This really only shows up in programs that can push the card pretty hard.  I don't know if GW2 will do so, but it's plausible--and if it does, then it's likely your problem.

The underlying issue is that the existence of the GeForce GTX 590 was a marketing stunt.  It's not a card that people were actually supposed to buy.  Nvidia created the GTX 590 so that they could claim to have the fastest card on the market, which sounds nice in marketing claims when they're really trying to sell other cards.  They failed at that, too, as the GTX 590 only managed to roughly tie a Radeon HD 6990.  Cayman had a large energy efficiency advantage over GF110, so a Radeon HD 6990 could get the same performance as a GTX 590 while using maybe 20% less power--which kept it marginally within what is safe for a dual slot cooler.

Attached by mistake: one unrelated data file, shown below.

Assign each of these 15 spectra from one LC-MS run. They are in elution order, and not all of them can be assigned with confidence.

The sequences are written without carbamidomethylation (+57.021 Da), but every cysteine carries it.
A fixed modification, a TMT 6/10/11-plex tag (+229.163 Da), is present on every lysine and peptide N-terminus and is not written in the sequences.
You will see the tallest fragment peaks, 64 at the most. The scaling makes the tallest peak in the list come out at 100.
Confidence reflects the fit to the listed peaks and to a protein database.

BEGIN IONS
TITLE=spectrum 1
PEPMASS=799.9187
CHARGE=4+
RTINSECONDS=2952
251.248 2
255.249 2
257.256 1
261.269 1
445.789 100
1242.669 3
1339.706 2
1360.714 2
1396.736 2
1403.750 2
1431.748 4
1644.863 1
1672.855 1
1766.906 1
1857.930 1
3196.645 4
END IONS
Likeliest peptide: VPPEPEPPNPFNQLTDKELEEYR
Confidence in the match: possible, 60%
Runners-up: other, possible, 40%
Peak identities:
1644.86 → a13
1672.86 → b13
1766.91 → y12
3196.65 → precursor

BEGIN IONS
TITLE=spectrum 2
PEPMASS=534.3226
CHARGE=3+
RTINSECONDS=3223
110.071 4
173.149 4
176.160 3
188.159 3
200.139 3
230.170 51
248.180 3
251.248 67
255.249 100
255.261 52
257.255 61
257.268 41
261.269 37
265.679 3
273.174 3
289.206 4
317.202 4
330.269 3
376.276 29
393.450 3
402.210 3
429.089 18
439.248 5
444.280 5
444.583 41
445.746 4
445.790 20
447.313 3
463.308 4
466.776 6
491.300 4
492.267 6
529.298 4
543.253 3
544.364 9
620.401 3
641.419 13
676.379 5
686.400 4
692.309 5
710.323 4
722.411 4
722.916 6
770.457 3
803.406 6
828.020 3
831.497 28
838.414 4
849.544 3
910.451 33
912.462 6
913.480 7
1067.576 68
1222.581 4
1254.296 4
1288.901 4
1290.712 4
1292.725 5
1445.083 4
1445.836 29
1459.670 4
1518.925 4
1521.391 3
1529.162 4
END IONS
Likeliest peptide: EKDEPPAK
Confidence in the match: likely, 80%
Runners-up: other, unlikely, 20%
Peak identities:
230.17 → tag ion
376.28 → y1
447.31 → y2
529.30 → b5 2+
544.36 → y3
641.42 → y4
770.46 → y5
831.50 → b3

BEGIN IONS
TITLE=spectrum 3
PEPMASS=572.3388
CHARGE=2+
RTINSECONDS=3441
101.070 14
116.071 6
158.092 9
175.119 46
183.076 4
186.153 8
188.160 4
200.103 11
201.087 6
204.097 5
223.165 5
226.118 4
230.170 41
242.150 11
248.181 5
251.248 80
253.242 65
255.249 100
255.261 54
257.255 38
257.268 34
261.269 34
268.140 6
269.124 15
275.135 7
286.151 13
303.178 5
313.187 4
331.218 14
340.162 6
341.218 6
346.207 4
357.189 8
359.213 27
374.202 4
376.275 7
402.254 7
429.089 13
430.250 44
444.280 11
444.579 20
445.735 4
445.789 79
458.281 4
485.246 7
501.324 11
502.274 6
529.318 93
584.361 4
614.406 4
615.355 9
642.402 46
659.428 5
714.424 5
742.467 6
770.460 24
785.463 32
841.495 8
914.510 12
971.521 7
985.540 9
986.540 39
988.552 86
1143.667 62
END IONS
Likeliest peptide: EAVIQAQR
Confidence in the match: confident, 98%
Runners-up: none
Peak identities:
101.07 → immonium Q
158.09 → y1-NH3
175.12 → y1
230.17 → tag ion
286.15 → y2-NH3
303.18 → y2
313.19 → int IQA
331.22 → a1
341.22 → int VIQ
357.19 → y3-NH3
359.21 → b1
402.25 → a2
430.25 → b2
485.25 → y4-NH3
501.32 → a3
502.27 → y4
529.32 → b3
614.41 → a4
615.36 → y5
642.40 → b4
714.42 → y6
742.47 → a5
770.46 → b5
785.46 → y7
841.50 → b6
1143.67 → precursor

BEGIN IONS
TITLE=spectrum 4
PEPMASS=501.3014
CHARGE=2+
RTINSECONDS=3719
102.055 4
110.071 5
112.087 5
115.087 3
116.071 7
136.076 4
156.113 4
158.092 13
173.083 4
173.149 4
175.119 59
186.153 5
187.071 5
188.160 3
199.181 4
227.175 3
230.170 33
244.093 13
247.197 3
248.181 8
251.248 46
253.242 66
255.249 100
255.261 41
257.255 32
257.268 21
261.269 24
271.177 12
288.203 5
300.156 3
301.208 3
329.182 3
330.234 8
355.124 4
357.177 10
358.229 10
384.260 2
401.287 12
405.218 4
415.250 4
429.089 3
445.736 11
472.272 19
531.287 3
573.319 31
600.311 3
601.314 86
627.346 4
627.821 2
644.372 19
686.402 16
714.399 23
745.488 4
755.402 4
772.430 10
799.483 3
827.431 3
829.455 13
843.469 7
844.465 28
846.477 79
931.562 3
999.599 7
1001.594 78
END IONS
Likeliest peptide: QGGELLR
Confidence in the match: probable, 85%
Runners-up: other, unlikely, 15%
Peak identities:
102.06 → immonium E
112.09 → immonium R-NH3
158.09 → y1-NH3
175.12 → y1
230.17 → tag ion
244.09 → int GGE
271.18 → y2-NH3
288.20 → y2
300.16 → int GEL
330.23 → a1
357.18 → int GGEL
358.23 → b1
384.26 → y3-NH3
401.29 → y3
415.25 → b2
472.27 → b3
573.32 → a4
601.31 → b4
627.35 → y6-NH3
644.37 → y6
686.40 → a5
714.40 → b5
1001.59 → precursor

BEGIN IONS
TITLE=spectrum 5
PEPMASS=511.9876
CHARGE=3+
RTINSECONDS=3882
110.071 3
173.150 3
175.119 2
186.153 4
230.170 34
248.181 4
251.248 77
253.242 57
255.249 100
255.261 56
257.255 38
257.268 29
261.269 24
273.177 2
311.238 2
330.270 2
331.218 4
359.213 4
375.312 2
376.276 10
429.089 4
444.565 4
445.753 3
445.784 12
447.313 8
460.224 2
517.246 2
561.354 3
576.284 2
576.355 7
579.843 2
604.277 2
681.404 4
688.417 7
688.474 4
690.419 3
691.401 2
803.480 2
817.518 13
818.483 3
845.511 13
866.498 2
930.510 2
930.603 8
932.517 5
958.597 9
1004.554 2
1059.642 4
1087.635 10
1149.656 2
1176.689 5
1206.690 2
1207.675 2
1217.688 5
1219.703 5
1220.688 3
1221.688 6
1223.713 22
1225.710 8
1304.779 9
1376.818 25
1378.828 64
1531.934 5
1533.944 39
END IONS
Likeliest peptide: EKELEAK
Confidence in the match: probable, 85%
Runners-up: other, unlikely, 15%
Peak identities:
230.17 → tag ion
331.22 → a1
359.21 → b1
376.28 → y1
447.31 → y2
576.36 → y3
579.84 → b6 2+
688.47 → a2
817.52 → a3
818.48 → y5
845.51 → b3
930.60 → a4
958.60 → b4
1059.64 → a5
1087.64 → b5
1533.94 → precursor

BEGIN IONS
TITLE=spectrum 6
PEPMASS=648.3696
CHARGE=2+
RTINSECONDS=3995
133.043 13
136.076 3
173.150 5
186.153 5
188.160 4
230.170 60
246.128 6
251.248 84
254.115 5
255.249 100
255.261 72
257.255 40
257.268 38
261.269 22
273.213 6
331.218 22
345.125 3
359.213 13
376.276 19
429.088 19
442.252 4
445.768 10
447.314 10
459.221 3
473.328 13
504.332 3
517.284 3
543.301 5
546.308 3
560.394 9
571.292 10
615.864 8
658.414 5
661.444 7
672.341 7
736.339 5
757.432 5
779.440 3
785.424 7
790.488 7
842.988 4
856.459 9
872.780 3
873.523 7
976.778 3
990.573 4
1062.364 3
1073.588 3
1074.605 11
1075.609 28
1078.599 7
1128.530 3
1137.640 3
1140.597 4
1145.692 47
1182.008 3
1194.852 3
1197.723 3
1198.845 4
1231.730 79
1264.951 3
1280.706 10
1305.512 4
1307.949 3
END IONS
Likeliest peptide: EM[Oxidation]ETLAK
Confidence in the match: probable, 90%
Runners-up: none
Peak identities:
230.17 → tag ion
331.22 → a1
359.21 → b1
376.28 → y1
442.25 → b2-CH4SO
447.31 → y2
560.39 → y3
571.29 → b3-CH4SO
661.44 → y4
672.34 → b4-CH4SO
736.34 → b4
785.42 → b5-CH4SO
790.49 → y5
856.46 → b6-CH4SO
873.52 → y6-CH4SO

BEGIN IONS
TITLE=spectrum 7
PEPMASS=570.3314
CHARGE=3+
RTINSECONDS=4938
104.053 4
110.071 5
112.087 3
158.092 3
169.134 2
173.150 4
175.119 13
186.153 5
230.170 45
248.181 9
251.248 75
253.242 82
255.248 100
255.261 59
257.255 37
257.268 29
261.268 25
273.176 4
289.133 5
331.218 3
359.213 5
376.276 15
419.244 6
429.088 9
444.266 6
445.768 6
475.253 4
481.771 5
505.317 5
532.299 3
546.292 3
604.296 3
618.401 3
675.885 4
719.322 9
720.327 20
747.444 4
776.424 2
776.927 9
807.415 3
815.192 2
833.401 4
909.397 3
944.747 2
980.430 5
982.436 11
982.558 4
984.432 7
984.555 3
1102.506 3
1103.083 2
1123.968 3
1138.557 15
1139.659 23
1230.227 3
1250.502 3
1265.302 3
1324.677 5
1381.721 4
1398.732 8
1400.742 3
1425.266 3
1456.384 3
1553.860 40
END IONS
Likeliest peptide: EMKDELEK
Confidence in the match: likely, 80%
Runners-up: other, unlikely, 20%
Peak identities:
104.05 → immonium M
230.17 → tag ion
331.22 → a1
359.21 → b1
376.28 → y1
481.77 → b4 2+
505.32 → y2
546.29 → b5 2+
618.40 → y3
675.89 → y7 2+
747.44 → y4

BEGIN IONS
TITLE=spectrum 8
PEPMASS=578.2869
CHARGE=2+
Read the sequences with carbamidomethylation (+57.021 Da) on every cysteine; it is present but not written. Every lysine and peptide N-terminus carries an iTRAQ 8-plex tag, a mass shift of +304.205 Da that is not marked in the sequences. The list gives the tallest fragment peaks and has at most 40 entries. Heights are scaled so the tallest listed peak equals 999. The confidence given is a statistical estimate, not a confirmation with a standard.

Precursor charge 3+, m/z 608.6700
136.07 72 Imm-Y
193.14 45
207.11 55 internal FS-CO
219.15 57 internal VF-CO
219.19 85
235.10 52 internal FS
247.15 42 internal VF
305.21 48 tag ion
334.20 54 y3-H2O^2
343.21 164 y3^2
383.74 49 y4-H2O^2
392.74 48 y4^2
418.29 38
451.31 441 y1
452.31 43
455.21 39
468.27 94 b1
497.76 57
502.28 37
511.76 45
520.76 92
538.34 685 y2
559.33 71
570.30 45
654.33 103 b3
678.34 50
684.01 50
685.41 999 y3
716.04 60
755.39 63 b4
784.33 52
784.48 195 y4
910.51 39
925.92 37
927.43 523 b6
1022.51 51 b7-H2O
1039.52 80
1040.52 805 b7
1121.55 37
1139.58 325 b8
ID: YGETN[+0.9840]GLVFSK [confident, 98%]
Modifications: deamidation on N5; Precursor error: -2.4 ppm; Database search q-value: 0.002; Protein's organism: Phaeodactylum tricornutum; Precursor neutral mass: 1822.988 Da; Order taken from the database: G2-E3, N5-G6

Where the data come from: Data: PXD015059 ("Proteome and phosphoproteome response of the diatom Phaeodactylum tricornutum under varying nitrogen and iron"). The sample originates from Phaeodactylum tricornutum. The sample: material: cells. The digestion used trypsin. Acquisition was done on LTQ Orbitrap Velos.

Perhaps more importantly, the Cayman GPU chips in a Radeon HD 6990 had PowerTune, which gave them a way to detect when something was pushing the card too hard and underclock it automatically within a fraction of a second--before the card overheated rather than after.

In order to put two GF110 dies on a single card safely, you had to give it a triple slot cooler and a bunch more power circuitry.  Asus did this with their Mars II, but I'm not aware of any other board partner that even tried.

For what it's worth, this generation, the situation is more or less reversed.  The GeForce GTX 690 doesn't have the severe heat or power problems of the GTX 590.  In order to match GTX 690 performance, AMD could do so with Tahiti chips, but it would take a lot more power.  AMD hasn't released a reference 7990, but has left that to board partners, and so far, PowerColor seems to be the only one interested in doing so.